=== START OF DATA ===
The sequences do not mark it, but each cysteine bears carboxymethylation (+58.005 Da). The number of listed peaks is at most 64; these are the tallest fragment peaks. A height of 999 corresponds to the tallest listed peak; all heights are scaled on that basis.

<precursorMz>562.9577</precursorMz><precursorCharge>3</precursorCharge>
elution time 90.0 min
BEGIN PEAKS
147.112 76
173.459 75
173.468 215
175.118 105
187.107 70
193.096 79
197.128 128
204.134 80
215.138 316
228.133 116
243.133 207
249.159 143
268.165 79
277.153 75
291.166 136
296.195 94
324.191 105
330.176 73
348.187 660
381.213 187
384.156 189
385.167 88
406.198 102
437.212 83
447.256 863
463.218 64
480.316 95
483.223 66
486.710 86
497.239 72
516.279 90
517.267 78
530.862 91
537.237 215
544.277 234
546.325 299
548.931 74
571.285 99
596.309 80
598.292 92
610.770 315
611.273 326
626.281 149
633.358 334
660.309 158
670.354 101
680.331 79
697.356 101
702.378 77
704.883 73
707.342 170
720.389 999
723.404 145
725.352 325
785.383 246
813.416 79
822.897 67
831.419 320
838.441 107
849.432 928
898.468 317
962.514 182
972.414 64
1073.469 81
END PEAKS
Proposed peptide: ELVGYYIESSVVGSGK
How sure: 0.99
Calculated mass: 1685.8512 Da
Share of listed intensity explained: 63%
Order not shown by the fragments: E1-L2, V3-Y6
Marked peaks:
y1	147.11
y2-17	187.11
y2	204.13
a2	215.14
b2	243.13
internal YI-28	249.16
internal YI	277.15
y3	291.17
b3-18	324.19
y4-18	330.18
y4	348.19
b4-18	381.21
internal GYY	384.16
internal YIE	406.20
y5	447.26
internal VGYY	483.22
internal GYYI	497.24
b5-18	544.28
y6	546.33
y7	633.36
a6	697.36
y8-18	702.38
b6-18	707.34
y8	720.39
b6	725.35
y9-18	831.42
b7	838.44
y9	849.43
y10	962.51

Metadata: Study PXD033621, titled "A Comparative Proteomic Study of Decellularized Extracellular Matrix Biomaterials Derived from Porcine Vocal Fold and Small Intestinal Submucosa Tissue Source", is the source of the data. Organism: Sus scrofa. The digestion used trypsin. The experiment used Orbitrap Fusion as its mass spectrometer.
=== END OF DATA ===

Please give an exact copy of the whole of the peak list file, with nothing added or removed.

The sequences do not mark it, but each cysteine bears carboxymethylation (+58.005 Da). The number of listed peaks is at most 64; these are the tallest fragment peaks. A height of 999 corresponds to the tallest listed peak; all heights are scaled on that basis.

<precursorMz>562.9577</precursorMz><precursorCharge>3</precursorCharge>
elution time 90.0 min
BEGIN PEAKS
147.112 76
173.459 75
173.468 215
175.118 105
187.107 70
193.096 79
197.128 128
204.134 80
215.138 316
228.133 116
243.133 207
249.159 143
268.165 79
277.153 75
291.166 136
296.195 94
324.191 105
330.176 73
348.187 660
381.213 187
384.156 189
385.167 88
406.198 102
437.212 83
447.256 863
463.218 64
480.316 95
483.223 66
486.710 86
497.239 72
516.279 90
517.267 78
530.862 91
537.237 215
544.277 234
546.325 299
548.931 74
571.285 99
596.309 80
598.292 92
610.770 315
611.273 326
626.281 149
633.358 334
660.309 158
670.354 101
680.331 79
697.356 101
702.378 77
704.883 73
707.342 170
720.389 999
723.404 145
725.352 325
785.383 246
813.416 79
822.897 67
831.419 320
838.441 107
849.432 928
898.468 317
962.514 182
972.414 64
1073.469 81
END PEAKS
Proposed peptide: ELVGYYIESSVVGSGK
How sure: 0.99
Calculated mass: 1685.8512 Da
Share of listed intensity explained: 63%
Order not shown by the fragments: E1-L2, V3-Y6
Marked peaks:
y1	147.11
y2-17	187.11
y2	204.13
a2	215.14
b2	243.13
internal YI-28	249.16
internal YI	277.15
y3	291.17
b3-18	324.19
y4-18	330.18
y4	348.19
b4-18	381.21
internal GYY	384.16
internal YIE	406.20
y5	447.26
internal VGYY	483.22
internal GYYI	497.24
b5-18	544.28
y6	546.33
y7	633.36
a6	697.36
y8-18	702.38
b6-18	707.34
y8	720.39
b6	725.35
y9-18	831.42
b7	838.44
y9	849.43
y10	962.51

Metadata: Study PXD033621, titled "A Comparative Proteomic Study of Decellularized Extracellular Matrix Biomaterials Derived from Porcine Vocal Fold and Small Intestinal Submucosa Tissue Source", is the source of the data. Organism: Sus scrofa. The digestion used trypsin. The experiment used Orbitrap Fusion as its mass spectrometer.